Apology for Burning of Qurans?

I a trying to figure out why “good Christians” are attacking President Obama for apologizing to the Afghan people for what some Americans did to the Quran, the holy book of the Muslim people.

President Obama, in his apology, said that the burning of the Qurans, which were taken from possessions of a detainee center’s library and were burned because in the opinion of the Americans, they contained “extremist inscriptions,” was an “unintentional error.”

But some Christians are attacking the president for that, including Newt Gingrich and Sarah Palin.  Gingrich said that the president “surrendered” to the Afghans by apologizing for the burnings. His anger is tinged by resentment that the president has not asked for the Afghan government to apologize for the killing of two Americans, reportedly in retaliation for the burnings.

Palin, as well, says that “now the Afghans should apologize for killing two Americans.”

Afghan President Hamid Karzai has extended condolences to the parents of the murdered Americans, but has not issued an official apology. His energy at this point is being put into trying to quell the rising anger of Afghans who were insulted by the burning of the Qurans.

Gingrich and Palin cannot be faulted for wanting an apology for the Americans who were killed. These were two innocent people who, as far as we know, had nothing to do with the horrific act of burning the Qurans.

But as Christians, i.e., people who say they believe in Jesus the Christ, ought these two prominent political people admit that we as Americans need to apologize when anyone in the name of our government offends another country by an act such as this?

I keep thinking of how we would react, as Americans, if a foreign army official burned some of our Bibles because they thought they were being used for purposes other than spreading the Good News. I shudder to think of it; there would be outrage the likes of which we cannot imagine.

President Obama’s apology (and that from other U.S. officials) has not stopped the umbrage felt by the Afghan people, but that does not mean that as a person of faith and of decency he should not have offered that apology. Right is right. The Jesus I read about in the Bible demands love of our neighbor, and love includes treating them as human beings, rather than as an “object.”

It feels like Gingrich and so many others are attempting to feed into the fear so many Americans have of Muslims, repeating over and over the threat of “radical Islamists.”  Yes, there are some radical Muslims, who would tear the world apart if they could, but so are there radical Christians who would be willing to do the same, if given the chance.

Like it or not, we are not living in a vacuum. Because of globalization, we are more and more in contact with people we as Americans never had to think about before. They are our neighbors; they are children of God, like it nor not, deserving of respect. I, for one, hope that President Karzai can calm his people down, and get them to know that there is not a need to  hate all Americans because of what a couple of insensitive Americans did.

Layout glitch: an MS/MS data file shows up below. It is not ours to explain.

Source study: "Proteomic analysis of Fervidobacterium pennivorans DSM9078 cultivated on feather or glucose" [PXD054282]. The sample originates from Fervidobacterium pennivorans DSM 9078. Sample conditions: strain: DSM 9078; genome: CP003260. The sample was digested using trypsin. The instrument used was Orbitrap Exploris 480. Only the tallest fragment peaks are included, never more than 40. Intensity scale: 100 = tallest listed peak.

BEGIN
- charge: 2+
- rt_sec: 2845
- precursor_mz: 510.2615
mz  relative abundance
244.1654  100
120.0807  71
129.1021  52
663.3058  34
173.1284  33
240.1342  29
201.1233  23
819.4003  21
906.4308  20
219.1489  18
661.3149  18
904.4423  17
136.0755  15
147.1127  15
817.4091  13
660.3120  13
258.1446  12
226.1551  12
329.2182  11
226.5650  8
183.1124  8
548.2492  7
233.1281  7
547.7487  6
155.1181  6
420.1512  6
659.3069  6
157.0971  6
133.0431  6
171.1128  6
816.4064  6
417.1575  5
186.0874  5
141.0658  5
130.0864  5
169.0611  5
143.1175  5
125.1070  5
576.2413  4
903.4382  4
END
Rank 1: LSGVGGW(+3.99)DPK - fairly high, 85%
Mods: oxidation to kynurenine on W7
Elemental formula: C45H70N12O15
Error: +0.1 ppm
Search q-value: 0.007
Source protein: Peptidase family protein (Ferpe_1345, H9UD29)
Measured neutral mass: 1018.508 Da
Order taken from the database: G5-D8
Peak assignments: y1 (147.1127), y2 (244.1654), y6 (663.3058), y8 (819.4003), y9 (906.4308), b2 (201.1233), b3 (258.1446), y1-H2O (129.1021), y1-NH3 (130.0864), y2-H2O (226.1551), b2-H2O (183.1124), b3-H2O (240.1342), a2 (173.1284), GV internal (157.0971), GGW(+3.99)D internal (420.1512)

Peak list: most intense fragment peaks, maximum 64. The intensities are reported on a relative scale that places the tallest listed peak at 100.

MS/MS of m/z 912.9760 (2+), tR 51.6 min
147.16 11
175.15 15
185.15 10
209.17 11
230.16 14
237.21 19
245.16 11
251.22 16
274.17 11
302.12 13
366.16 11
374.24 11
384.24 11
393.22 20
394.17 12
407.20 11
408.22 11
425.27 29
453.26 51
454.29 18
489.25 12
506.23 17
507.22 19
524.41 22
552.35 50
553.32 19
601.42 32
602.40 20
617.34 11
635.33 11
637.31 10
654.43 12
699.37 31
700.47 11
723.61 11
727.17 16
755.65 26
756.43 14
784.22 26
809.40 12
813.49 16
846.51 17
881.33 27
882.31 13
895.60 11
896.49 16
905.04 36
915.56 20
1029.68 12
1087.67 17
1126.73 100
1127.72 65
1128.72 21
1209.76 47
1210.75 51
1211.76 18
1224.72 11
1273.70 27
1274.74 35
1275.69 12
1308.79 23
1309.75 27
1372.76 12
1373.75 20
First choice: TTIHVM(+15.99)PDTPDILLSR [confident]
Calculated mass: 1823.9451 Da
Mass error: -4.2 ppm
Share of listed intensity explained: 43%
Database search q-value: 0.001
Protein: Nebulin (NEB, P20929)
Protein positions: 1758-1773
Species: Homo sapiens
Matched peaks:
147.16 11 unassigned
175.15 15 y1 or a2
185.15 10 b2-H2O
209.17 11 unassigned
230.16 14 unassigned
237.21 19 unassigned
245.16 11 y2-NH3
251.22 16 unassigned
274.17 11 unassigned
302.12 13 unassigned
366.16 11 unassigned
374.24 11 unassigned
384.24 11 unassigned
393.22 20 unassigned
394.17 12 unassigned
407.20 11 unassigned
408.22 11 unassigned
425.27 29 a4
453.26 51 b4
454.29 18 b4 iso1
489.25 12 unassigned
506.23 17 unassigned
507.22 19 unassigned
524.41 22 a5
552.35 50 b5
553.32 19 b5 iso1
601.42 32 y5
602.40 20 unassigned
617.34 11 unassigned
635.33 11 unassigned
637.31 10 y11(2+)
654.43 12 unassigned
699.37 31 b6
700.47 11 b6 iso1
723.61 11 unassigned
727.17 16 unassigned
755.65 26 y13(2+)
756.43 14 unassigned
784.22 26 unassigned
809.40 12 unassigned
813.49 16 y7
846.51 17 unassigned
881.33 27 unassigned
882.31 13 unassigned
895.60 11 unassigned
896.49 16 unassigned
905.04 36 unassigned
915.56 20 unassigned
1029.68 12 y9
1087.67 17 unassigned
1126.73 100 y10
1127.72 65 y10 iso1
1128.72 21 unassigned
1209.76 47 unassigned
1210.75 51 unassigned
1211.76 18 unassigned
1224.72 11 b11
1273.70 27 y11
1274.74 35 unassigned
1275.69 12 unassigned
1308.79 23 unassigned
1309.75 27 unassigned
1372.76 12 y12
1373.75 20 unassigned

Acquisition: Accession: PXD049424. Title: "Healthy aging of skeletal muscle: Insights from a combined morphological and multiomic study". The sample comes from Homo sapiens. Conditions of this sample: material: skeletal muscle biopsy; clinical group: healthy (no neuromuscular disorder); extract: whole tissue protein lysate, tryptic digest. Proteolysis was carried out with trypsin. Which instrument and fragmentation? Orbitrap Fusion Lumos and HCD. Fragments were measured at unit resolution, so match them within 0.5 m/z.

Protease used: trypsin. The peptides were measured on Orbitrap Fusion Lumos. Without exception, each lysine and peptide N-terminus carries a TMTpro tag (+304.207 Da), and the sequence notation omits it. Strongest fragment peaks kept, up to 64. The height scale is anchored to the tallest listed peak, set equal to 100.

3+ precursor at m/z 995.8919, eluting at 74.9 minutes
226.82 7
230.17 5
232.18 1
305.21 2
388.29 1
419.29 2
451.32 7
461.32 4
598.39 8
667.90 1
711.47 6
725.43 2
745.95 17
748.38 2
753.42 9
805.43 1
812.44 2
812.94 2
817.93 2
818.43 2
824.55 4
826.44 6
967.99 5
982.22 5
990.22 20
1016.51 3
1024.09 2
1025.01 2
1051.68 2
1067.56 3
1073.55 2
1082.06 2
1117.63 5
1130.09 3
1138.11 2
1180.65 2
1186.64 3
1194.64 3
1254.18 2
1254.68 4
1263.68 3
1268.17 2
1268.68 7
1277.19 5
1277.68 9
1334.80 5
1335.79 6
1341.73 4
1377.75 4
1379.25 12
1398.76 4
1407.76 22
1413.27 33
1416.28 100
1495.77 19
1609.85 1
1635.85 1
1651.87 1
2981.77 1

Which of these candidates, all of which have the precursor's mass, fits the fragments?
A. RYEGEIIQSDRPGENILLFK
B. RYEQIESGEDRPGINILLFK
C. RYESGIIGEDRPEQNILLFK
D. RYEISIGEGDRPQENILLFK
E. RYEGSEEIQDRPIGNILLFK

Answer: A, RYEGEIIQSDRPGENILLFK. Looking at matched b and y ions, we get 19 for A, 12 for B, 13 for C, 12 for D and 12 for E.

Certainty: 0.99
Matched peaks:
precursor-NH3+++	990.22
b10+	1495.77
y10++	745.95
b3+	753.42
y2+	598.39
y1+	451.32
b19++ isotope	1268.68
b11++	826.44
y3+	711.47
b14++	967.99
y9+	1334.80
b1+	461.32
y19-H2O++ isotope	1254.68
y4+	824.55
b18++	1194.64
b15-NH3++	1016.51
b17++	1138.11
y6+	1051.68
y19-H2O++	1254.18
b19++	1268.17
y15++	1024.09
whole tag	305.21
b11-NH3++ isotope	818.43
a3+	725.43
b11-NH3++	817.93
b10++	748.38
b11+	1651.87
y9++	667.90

The president was right to apologize. It was the Christian thing to do.

A candid observation …

Merriam-Webster: qur’ans definition: the book composed of sacred writings accepted by Muslims as revelations made to Muhammad by Allah through the angel Gabriel.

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Comments

  1. Amen – The person who authorized that action needs a great deal of counseling. This should have never happened. President did the right thing. Sad that he has to answer for poor judgement by others..

  2. I have to disagree, sir.

    President Obama needs to begin paying more attention and offering support to Christians and the Christianity that he claims. I’m tired of his continuous apologies to world leaders, while there are none forthcoming to Americans for similar offenses and atrocities.

    I agree with Santorum and Newt that President Obama is making us look weak and pacific to our enemies and those who consider Christians to be “the infidel.”

    I don’t think it’s “not Christian” to be aware that something is terribly wrong when Obama is doing nothing about the Christian pastor in Iran who is about to be executed. There is nothing “not Christian” about noticing the double standard Obama regularly seems to be having and how he goes out of his way to continually apologize for America.

  3. I think that this diplomatic action is necessary. Sometimes a president has to use this “tactic” to keep our troops from unnecessary harm. Winning a war requires strategy, tactics and unpopularity.

    • candidobservation says:

      I agree. Even with the apology, anti-American sentiment is strong. And if we knew of members of a foreign military burning our Bibles, if it were made public, we’d demand an apology and if the leader of that country was smart …and empathetic …he or she would apologize!

  4. Caroline says:

    There is nothing wrong with Obama apologizing for the buring of the Quran and it doesn’t make him any less Christian. The fact that people think so is just ridiculous. He apologized because it was a blatent disrespect and disregard for their culture and their religion. And disrespect is wrong period. I’m not a Muslim, but that doesn’t mean that I condone the disrespect of religions and cultures different than mine, and no one else should tolerate it. Obama was absolutely in the right for doing what he did.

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